We can see below, that in this moment a temporary triangle is created between Weatherholt, Barnes and Bethany Balcer. Each player is tightly marked by a Thorns player.
Instead of remaining stagnant, the three Reign players begin to create a circular rotation. Balcer moves towards the centre, while Weatherholt drops deeper and Barnes pushes higher up the sideline.
Weatherholt releases the ball back to Barnes while Balcer and Weatherholt engage in another rotation with each other.
Looking at the image below versus the image in which Barnes first released the ball to Weatherholt (six seconds earlier), we can see that Reign still have a very similar triangular shape on the flank. The major difference is that now the Thorns players are disorganized and have lost the ability to quickly pressure direct opponents.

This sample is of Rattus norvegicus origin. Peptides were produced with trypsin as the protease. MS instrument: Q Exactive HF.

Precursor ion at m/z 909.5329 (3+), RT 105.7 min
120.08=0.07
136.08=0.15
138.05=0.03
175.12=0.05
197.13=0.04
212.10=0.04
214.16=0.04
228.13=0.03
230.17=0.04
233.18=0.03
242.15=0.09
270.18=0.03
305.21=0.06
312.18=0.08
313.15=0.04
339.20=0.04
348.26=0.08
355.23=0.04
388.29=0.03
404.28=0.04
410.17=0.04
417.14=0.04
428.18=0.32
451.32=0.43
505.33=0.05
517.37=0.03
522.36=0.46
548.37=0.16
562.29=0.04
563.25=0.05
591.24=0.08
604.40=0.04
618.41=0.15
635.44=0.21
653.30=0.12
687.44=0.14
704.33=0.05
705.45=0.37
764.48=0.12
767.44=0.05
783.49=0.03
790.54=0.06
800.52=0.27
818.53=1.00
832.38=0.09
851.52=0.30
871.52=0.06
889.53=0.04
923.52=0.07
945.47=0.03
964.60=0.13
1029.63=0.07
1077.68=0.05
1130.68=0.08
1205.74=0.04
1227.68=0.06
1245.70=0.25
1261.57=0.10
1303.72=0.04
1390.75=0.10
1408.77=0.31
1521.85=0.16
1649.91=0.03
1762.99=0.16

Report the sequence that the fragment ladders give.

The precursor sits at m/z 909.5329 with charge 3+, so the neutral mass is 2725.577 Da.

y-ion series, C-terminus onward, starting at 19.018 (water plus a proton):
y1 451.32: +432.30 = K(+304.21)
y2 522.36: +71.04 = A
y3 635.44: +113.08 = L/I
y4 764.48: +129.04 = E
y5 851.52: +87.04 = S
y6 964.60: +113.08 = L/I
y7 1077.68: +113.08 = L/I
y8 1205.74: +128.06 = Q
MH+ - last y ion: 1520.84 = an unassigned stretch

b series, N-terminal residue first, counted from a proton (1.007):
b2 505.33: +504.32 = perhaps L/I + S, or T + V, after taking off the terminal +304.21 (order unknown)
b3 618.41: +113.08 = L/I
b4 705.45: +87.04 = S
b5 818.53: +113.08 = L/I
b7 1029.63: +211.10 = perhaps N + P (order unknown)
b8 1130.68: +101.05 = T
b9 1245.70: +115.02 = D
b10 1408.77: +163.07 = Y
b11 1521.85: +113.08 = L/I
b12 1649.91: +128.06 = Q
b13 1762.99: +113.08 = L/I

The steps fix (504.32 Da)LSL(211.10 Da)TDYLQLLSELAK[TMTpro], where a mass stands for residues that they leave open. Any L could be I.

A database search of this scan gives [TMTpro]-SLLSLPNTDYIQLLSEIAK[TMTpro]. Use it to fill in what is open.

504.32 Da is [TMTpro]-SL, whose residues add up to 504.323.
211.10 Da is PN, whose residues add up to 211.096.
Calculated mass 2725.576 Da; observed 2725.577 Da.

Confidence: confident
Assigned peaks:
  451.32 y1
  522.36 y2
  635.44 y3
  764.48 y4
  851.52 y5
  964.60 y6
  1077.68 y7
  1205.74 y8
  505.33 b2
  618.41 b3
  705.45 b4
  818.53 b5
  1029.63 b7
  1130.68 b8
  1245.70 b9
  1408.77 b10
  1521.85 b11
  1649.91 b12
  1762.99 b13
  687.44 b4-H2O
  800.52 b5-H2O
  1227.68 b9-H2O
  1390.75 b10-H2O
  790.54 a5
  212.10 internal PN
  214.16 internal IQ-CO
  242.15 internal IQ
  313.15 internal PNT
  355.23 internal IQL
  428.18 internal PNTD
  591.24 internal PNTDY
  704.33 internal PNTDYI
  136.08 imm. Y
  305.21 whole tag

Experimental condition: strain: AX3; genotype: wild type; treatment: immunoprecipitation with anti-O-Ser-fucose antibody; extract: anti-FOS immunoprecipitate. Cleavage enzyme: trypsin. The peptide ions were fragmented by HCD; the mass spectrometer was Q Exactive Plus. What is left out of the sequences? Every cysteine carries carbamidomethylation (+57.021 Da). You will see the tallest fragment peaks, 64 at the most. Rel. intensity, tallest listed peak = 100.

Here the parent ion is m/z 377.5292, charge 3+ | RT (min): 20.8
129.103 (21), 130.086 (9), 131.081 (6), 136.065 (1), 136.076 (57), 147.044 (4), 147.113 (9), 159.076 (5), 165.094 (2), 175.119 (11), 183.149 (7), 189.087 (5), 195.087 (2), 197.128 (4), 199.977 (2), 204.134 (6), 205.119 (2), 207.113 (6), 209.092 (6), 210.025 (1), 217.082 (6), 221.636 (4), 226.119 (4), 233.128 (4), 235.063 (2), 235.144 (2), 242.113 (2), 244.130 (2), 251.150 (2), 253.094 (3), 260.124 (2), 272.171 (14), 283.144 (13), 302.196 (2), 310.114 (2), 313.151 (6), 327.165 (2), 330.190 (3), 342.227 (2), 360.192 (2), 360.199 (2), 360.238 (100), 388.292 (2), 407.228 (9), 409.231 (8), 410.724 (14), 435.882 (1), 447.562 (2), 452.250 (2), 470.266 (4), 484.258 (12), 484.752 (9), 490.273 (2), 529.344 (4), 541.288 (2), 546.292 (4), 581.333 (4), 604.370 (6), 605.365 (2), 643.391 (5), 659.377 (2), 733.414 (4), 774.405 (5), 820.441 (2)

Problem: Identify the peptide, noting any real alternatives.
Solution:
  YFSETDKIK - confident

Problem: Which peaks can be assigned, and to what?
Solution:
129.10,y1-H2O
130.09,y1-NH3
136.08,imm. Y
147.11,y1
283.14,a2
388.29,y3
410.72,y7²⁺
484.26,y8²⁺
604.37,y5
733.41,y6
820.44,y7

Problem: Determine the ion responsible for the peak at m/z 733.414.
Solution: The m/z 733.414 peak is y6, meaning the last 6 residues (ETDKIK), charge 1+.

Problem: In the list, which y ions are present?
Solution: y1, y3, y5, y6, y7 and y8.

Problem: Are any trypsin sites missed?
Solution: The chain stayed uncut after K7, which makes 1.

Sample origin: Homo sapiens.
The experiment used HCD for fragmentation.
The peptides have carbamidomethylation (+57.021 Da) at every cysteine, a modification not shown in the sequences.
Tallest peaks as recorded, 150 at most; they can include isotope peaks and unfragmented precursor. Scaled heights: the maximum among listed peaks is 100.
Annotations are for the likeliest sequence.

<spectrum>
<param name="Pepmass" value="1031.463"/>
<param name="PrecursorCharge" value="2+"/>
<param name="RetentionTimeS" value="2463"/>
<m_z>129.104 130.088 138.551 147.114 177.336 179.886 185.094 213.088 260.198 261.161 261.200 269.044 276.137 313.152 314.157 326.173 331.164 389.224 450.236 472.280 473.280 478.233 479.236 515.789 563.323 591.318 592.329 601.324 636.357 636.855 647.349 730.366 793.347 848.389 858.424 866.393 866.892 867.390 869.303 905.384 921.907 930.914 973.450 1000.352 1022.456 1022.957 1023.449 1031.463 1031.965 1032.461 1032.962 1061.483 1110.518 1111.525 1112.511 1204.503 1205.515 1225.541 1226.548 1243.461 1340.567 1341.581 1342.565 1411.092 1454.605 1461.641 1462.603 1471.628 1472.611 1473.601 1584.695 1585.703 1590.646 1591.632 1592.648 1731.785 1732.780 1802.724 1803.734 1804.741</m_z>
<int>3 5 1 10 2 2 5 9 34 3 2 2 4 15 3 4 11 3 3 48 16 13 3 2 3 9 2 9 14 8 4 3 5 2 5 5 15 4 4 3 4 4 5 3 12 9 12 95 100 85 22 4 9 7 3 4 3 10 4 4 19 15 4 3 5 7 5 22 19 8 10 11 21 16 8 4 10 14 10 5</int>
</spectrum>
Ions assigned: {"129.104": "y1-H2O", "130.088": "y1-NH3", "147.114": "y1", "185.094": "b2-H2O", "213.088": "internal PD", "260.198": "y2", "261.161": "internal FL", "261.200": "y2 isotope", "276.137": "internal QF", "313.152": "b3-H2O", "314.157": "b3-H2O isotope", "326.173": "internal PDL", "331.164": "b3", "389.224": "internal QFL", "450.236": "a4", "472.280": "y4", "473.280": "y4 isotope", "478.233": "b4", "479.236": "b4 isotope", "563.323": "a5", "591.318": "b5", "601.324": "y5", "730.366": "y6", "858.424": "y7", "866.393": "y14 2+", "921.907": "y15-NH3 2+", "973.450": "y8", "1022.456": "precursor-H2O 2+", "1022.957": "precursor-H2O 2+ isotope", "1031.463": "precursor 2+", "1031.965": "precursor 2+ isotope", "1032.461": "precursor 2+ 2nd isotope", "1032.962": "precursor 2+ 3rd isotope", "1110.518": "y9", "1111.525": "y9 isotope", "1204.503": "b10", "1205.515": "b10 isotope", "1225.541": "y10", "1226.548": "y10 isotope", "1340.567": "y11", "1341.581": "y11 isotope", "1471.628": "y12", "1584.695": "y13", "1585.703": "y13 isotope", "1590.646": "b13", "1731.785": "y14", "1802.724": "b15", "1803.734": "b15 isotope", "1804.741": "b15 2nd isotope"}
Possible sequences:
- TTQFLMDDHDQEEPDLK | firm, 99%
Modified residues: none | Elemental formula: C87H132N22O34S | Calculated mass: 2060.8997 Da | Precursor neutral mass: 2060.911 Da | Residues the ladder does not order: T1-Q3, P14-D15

The ball is then played to a now open Balcer, who switches the point of attack to the far flank to create progression into the middle third.
Although Reign were slowly able to find a rhythm and build from the defensive to middle thirds towards the end of the first half, they still struggled to find any meaningful possession in the attacking third.
Portland: attacking Reign’s outside backs
Portland’s attacking game plan was similar to their defending plan in that they focused on the flanks. Thorns assistant coach Rich Gunney was quoted during the first water break as saying “…want to put pressure on Reign’s outside-back.” This was quite evident in their attacking patterns.